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Scott Parson, dabbler in typestries and fabulations

He Belongs to the Carrion Bird Now

“Are you into birds?”

Not in the slightest. “Sorry. Missed what you said.” The truth was, Richard might prefer birds to people. What he was ‘not into’ was having strangers chat him up during his lunch break.

For as long as he'd worked in the east Seventies, Richard took his midday meal in the gloomiest, off-trail parts of the Ramble in Central Park specifically to avoid people. It made for a long walk and a short lunch, but he wanted that solitude to refresh his disgruntled spirit.

“I thought you might be, the way you’re out by yourself here.”

As you may have noticed, you idiot, I am no longer ‘out by myself.’ “Not that into birds.”

“Great spot for it.”

Do the math, you moron. “I’m sure it is.” Crowd minus people equals solitude. “Thanks anyway.” Please minus yourself, you numbskull.

Richard needed these few precious moments of isolation to make it through the second half of his work day. Otherwise, the brainless fartwads back in the office get the win.

“I can see why birds find it appealing.”

Not interested.

“Gives them a break flying over the city.”

All right, you pain in the ass. “Who?” Make him dig for it if he’s not going to stop talking.

“The birds. This spot. Great for bird watching.”

“Ah. Hadn’t noticed.”

“Too bad. It’s quite remarkable.”

Richard had not yet bothered to look up from the lunch he’d spread out over the wax paper on his lap. He hitched up the corners of his mouth in a charitable smile and turned his face to the newcomer, but the newcomer stared at the treetops.

“I’m surprised there aren’t more birdwatchers hanging out here. Because it’s really phenomenal.”

Nothing I’d like more.

“It’s always like that, isn’t it?” the newcomer continued. “You stumble across something awesome and there’s no one to appreciate it.”

“Take a picture,” asshole, “and put it on Facebook or Instagram or whatever.”

“Social media wouldn’t do it justice.”

“Too bad,” said Richard, shrugging, and puckering his face into a sphincter-like smile.

Most normal people would take the hint and find a more cordial spot. They wouldn’t sit next to him on the shaped log he used for his bench. And they certainly would not keep speaking to him.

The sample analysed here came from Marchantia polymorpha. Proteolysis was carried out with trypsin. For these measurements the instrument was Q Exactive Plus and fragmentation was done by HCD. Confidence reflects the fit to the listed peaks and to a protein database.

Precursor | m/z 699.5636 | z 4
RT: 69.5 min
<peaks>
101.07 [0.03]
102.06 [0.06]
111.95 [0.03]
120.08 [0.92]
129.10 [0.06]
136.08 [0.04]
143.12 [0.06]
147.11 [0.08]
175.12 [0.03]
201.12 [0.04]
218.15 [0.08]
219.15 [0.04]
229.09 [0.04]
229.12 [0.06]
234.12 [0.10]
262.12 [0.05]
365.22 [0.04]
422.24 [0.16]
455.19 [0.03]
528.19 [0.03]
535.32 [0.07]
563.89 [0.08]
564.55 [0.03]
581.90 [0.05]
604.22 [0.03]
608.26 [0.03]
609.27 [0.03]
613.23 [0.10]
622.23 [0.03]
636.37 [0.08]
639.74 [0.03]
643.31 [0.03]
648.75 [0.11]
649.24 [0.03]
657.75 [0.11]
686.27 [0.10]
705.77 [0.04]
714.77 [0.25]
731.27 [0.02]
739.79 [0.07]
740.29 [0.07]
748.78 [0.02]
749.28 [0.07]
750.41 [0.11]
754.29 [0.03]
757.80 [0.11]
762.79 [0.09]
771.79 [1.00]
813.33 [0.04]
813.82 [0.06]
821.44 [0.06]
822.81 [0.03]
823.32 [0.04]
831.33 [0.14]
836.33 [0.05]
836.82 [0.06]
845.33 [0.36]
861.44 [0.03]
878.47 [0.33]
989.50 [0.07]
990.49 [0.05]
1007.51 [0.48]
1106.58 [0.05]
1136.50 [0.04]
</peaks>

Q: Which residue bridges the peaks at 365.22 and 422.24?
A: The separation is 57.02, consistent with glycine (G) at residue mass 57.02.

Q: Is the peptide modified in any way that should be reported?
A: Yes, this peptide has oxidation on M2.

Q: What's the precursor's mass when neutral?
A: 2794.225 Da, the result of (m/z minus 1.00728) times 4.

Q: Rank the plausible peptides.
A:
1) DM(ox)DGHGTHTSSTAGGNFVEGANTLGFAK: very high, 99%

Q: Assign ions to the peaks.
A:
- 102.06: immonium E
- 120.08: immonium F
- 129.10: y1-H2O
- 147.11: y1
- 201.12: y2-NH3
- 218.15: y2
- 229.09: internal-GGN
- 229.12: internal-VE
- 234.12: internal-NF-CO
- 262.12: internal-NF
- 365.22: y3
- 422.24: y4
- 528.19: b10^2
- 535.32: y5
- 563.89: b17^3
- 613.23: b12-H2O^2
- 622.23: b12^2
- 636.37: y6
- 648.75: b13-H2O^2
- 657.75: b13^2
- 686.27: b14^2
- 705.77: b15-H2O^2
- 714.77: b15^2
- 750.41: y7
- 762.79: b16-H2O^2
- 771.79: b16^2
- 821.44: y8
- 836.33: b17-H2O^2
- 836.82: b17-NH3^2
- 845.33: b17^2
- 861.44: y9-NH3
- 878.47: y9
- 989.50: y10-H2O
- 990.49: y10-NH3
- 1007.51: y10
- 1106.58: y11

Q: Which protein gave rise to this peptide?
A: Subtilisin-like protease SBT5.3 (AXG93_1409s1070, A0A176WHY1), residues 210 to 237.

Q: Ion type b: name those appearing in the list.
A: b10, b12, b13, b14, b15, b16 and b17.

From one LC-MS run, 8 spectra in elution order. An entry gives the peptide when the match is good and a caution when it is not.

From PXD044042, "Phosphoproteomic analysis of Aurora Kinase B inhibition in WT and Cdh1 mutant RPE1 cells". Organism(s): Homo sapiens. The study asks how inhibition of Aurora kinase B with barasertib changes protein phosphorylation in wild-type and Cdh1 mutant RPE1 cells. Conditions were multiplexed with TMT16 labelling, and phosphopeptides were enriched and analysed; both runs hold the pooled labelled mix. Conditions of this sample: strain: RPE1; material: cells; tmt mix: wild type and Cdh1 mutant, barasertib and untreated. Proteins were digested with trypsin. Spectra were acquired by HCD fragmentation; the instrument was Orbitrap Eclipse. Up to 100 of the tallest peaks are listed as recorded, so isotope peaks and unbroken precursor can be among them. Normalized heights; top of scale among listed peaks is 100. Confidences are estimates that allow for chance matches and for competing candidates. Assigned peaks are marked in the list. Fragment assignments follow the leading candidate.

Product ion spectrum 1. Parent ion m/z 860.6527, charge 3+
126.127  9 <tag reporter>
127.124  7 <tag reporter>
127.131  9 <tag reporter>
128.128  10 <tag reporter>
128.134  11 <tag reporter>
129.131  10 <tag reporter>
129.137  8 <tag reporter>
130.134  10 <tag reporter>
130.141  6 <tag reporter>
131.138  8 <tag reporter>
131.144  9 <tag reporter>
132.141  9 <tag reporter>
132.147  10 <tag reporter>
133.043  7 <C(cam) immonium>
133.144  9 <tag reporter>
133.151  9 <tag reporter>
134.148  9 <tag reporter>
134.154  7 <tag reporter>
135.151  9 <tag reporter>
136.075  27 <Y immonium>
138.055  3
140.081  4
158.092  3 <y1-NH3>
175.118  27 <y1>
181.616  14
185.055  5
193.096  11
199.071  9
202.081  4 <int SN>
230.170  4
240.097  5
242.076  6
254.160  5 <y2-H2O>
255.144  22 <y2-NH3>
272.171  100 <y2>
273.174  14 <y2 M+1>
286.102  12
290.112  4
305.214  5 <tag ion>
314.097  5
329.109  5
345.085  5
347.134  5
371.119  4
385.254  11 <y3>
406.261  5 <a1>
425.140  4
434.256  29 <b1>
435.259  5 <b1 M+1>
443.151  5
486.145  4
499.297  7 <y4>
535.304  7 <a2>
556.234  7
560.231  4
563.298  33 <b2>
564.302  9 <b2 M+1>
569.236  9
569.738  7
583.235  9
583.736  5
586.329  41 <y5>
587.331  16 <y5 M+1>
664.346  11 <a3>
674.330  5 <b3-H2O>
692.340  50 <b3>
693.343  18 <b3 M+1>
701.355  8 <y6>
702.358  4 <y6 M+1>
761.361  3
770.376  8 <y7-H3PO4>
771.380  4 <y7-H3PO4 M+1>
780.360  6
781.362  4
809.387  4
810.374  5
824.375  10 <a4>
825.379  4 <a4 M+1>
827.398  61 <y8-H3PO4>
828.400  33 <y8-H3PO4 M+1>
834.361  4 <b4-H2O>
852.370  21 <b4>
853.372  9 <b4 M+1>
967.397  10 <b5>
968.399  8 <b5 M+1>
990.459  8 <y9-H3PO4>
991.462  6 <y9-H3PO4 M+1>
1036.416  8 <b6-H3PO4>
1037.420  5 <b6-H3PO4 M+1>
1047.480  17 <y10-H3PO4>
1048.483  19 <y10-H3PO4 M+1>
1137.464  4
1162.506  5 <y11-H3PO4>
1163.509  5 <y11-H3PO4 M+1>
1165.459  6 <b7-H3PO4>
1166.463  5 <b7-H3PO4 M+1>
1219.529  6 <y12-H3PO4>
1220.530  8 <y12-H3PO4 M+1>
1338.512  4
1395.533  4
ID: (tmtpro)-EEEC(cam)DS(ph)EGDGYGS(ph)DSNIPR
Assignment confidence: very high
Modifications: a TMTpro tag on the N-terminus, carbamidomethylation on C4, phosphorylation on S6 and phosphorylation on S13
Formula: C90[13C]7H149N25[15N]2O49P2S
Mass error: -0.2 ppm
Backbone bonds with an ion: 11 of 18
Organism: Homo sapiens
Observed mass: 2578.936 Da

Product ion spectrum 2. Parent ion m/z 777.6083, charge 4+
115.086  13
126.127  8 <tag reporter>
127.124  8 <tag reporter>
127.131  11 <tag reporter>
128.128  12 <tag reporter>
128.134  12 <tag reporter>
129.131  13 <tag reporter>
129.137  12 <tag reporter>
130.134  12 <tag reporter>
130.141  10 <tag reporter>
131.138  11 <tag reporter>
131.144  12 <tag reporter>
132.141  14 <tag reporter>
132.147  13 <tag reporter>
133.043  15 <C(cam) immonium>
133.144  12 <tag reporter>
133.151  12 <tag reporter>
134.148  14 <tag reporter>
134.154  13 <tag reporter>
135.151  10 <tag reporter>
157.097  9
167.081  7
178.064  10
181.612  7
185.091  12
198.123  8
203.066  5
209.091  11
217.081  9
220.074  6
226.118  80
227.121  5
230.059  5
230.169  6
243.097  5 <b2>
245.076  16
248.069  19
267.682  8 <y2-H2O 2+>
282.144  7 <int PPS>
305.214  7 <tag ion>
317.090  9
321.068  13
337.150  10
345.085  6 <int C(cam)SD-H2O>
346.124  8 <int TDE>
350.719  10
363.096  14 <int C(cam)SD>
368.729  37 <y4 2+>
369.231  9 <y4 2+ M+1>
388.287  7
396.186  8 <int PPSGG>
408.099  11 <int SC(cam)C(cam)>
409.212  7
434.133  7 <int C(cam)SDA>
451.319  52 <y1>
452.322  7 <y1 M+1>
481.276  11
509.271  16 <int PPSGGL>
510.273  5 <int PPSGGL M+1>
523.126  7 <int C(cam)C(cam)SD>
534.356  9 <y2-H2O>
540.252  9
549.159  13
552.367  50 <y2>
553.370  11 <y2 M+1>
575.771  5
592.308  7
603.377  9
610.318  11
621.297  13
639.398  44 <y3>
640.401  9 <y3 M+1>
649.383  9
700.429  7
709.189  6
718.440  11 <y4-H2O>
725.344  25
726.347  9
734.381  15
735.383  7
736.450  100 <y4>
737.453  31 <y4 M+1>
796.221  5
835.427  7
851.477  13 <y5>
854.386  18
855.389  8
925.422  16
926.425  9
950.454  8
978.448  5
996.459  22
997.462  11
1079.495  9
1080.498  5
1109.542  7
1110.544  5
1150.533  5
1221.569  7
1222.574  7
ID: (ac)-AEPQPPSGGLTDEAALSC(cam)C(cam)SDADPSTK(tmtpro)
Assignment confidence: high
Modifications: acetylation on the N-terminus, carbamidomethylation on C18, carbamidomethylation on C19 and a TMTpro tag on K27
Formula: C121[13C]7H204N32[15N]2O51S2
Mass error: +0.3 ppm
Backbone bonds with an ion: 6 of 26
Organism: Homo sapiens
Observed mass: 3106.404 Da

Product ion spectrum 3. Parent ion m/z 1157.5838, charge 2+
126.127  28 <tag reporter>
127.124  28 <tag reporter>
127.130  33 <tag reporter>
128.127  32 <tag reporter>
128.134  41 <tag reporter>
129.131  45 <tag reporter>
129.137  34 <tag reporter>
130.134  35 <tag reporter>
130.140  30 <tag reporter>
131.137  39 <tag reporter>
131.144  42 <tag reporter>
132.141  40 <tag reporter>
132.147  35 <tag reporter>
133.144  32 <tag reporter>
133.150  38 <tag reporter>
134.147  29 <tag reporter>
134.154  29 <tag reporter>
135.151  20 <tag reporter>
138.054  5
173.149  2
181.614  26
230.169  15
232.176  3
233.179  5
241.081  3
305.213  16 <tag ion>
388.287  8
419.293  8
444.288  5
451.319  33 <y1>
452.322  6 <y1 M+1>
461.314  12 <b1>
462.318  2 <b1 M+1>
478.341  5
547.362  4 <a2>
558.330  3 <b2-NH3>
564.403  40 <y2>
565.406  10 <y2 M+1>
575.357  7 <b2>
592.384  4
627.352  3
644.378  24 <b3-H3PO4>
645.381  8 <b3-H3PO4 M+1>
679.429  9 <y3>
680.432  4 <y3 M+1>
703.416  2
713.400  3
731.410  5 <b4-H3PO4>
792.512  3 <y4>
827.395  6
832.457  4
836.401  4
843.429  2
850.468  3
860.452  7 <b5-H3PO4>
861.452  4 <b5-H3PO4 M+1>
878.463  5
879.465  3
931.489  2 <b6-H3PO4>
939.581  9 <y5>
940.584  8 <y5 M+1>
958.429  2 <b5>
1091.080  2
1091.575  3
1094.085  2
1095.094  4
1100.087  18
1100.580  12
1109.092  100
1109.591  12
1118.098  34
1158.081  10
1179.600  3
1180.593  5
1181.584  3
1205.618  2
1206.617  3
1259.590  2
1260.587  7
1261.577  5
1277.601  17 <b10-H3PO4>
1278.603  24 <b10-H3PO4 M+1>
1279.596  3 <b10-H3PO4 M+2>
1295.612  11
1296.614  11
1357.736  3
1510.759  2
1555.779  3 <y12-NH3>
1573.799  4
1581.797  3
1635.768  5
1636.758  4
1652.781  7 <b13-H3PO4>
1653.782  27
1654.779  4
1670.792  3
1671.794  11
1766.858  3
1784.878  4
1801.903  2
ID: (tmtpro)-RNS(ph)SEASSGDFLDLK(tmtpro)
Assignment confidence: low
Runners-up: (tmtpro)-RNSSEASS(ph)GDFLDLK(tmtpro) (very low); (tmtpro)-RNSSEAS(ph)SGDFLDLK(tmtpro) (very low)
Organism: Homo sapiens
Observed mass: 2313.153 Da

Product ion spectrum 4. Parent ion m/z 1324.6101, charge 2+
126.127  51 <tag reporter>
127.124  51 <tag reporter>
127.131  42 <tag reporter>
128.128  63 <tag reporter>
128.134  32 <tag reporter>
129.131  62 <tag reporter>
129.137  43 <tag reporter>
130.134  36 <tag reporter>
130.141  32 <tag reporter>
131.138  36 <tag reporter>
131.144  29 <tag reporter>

“Because if you were into birds, this would really make your day.”

Not a chance. “I’m sure it would. If, as you say, I were into birds.”

“Maybe you know someone who is? Bet they’d get a kick out of it.”

“Can’t say that I do.” Wouldn’t if I did.

“Because I don’t think I’ve ever seen so many vultures in the Park.”

Richard, primed to give out with another chill-inducing conversation killer, stopped. “You see vultures?”

“Sure. I said it was amazing.”

“I got that part. Where do you see them?”

Richard stood up and looked where the newcomer pointed.

“They’re all over the tops of the trees. You can’t see them?”

Of course Richard saw them. “Are you sure?” He’d been aware of them all week. He wanted to make sure this lamebrain saw them, too.

“They’re up there. Big as life. Amazing because, you know, they’re not something you find in Manhattan. They look lost.”

Richard began laughing, hard, doubling over, then whipping back. He broke into a jig of a dance, trying to get control of himself.

“Buddy, are you okay?”

Richard pulled a handkerchief from his pocket and dabbed at his forehead, coughed, and wheezed out, “Yes, yes, yes!”

He paced for a moment, eyes fixed on the vultures, then stopped, his hands thrust into his hip pockets and canted slightly as he studied the birds.

“Those miserable pests have been staring down at me the last five days I’ve been coming here for my lunch. I was sure the whole thing was turning into a cheesy metaphor.”

“You mean hallucination?”

“No. I mean a metaphor.” Richard wheezed another laughing burst into his handkerchief.

“Since Monday, coming here, I had this awful feeling I was being eaten from the inside out. My guts plucked at, pulled out, and digested by vultures. I’d never felt this way before, and it had me wondering if this is what regret, true regret, feels like. I couldn’t think what else it might be. Something was eating me up, and I was convinced those birds were a manifestation of my misery. Until you told me you saw them, too.”

“Why? If you don’t mind my asking.”

“Usually I would mind. But, since you put my mind to rest, I’ll tell you.”

Richard sat down on the log, pinching his pants at the knees, giving a tug to loosen the tension on the fabric.